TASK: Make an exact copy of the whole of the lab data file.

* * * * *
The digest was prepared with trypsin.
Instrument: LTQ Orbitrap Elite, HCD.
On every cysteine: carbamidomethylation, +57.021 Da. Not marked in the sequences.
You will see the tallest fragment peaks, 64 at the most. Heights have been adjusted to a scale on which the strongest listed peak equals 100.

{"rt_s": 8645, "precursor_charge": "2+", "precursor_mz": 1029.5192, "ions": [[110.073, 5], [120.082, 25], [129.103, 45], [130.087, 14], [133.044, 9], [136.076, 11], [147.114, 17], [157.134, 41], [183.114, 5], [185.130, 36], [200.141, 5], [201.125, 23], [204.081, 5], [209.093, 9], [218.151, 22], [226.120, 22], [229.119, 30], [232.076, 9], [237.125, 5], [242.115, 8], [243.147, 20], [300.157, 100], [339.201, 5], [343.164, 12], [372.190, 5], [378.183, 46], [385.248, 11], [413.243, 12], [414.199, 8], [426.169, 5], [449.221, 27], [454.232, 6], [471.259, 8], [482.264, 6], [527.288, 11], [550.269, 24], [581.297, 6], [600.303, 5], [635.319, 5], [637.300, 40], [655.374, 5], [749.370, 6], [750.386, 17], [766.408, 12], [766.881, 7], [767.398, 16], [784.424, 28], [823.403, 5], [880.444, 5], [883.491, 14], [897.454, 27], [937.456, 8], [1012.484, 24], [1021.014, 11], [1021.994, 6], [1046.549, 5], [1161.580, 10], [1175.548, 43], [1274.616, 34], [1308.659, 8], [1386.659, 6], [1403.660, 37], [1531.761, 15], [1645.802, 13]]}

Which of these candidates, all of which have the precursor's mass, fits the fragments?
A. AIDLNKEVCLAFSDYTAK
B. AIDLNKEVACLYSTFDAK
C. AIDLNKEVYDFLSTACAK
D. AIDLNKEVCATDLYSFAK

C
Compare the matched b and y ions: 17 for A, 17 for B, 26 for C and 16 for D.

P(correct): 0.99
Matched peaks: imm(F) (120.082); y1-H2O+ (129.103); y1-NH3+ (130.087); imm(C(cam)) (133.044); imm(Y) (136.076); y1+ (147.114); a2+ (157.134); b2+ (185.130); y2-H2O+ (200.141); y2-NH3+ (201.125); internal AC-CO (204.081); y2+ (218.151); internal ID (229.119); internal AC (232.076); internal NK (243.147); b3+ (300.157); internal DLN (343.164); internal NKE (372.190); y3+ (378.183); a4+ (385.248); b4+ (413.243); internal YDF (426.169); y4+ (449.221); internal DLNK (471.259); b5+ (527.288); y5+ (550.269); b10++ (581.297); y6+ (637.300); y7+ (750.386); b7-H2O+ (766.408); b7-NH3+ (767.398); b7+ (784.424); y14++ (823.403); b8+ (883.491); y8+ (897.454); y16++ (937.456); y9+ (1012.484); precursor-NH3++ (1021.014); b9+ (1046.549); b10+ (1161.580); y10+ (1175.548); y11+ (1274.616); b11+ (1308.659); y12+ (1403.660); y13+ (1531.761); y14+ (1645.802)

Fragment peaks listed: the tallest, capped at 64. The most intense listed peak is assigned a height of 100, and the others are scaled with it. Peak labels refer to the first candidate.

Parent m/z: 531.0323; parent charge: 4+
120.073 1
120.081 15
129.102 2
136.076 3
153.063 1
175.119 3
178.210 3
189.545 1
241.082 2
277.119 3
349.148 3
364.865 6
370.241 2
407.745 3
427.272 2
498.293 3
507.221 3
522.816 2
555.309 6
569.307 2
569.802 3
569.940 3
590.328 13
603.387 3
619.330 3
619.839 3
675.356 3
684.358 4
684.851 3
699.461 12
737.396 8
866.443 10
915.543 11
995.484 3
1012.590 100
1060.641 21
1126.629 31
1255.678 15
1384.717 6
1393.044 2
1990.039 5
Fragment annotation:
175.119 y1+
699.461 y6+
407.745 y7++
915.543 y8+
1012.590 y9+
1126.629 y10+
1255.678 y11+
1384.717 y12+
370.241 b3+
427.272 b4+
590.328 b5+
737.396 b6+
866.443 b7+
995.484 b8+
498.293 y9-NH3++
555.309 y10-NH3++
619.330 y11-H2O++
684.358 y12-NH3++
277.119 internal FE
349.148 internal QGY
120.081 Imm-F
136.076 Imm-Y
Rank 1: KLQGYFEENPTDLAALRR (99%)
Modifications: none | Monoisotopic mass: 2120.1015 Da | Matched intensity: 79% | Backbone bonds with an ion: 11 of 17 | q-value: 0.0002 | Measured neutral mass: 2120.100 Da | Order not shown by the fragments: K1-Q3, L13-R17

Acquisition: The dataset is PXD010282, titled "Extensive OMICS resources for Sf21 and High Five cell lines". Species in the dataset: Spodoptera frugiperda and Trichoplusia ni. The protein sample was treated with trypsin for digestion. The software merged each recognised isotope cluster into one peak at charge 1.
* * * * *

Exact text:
The digest was prepared with trypsin.
Instrument: LTQ Orbitrap Elite, HCD.
On every cysteine: carbamidomethylation, +57.021 Da. Not marked in the sequences.
You will see the tallest fragment peaks, 64 at the most. Heights have been adjusted to a scale on which the strongest listed peak equals 100.

{"rt_s": 8645, "precursor_charge": "2+", "precursor_mz": 1029.5192, "ions": [[110.073, 5], [120.082, 25], [129.103, 45], [130.087, 14], [133.044, 9], [136.076, 11], [147.114, 17], [157.134, 41], [183.114, 5], [185.130, 36], [200.141, 5], [201.125, 23], [204.081, 5], [209.093, 9], [218.151, 22], [226.120, 22], [229.119, 30], [232.076, 9], [237.125, 5], [242.115, 8], [243.147, 20], [300.157, 100], [339.201, 5], [343.164, 12], [372.190, 5], [378.183, 46], [385.248, 11], [413.243, 12], [414.199, 8], [426.169, 5], [449.221, 27], [454.232, 6], [471.259, 8], [482.264, 6], [527.288, 11], [550.269, 24], [581.297, 6], [600.303, 5], [635.319, 5], [637.300, 40], [655.374, 5], [749.370, 6], [750.386, 17], [766.408, 12], [766.881, 7], [767.398, 16], [784.424, 28], [823.403, 5], [880.444, 5], [883.491, 14], [897.454, 27], [937.456, 8], [1012.484, 24], [1021.014, 11], [1021.994, 6], [1046.549, 5], [1161.580, 10], [1175.548, 43], [1274.616, 34], [1308.659, 8], [1386.659, 6], [1403.660, 37], [1531.761, 15], [1645.802, 13]]}

Which of these candidates, all of which have the precursor's mass, fits the fragments?
A. AIDLNKEVCLAFSDYTAK
B. AIDLNKEVACLYSTFDAK
C. AIDLNKEVYDFLSTACAK
D. AIDLNKEVCATDLYSFAK

C
Compare the matched b and y ions: 17 for A, 17 for B, 26 for C and 16 for D.

P(correct): 0.99
Matched peaks: imm(F) (120.082); y1-H2O+ (129.103); y1-NH3+ (130.087); imm(C(cam)) (133.044); imm(Y) (136.076); y1+ (147.114); a2+ (157.134); b2+ (185.130); y2-H2O+ (200.141); y2-NH3+ (201.125); internal AC-CO (204.081); y2+ (218.151); internal ID (229.119); internal AC (232.076); internal NK (243.147); b3+ (300.157); internal DLN (343.164); internal NKE (372.190); y3+ (378.183); a4+ (385.248); b4+ (413.243); internal YDF (426.169); y4+ (449.221); internal DLNK (471.259); b5+ (527.288); y5+ (550.269); b10++ (581.297); y6+ (637.300); y7+ (750.386); b7-H2O+ (766.408); b7-NH3+ (767.398); b7+ (784.424); y14++ (823.403); b8+ (883.491); y8+ (897.454); y16++ (937.456); y9+ (1012.484); precursor-NH3++ (1021.014); b9+ (1046.549); b10+ (1161.580); y10+ (1175.548); y11+ (1274.616); b11+ (1308.659); y12+ (1403.660); y13+ (1531.761); y14+ (1645.802)

Fragment peaks listed: the tallest, capped at 64. The most intense listed peak is assigned a height of 100, and the others are scaled with it. Peak labels refer to the first candidate.

Parent m/z: 531.0323; parent charge: 4+
120.073 1
120.081 15
129.102 2
136.076 3
153.063 1
175.119 3
178.210 3
189.545 1
241.082 2
277.119 3
349.148 3
364.865 6
370.241 2
407.745 3
427.272 2
498.293 3
507.221 3
522.816 2
555.309 6
569.307 2
569.802 3
569.940 3
590.328 13
603.387 3
619.330 3
619.839 3
675.356 3
684.358 4
684.851 3
699.461 12
737.396 8
866.443 10
915.543 11
995.484 3
1012.590 100
1060.641 21
1126.629 31
1255.678 15
1384.717 6
1393.044 2
1990.039 5
Fragment annotation:
175.119 y1+
699.461 y6+
407.745 y7++
915.543 y8+
1012.590 y9+
1126.629 y10+
1255.678 y11+
1384.717 y12+
370.241 b3+
427.272 b4+
590.328 b5+
737.396 b6+
866.443 b7+
995.484 b8+
498.293 y9-NH3++
555.309 y10-NH3++
619.330 y11-H2O++
684.358 y12-NH3++
277.119 internal FE
349.148 internal QGY
120.081 Imm-F
136.076 Imm-Y
Rank 1: KLQGYFEENPTDLAALRR (99%)
Modifications: none | Monoisotopic mass: 2120.1015 Da | Matched intensity: 79% | Backbone bonds with an ion: 11 of 17 | q-value: 0.0002 | Measured neutral mass: 2120.100 Da | Order not shown by the fragments: K1-Q3, L13-R17

Acquisition: The dataset is PXD010282, titled "Extensive OMICS resources for Sf21 and High Five cell lines". Species in the dataset: Spodoptera frugiperda and Trichoplusia ni. The protein sample was treated with trypsin for digestion. The software merged each recognised isotope cluster into one peak at charge 1.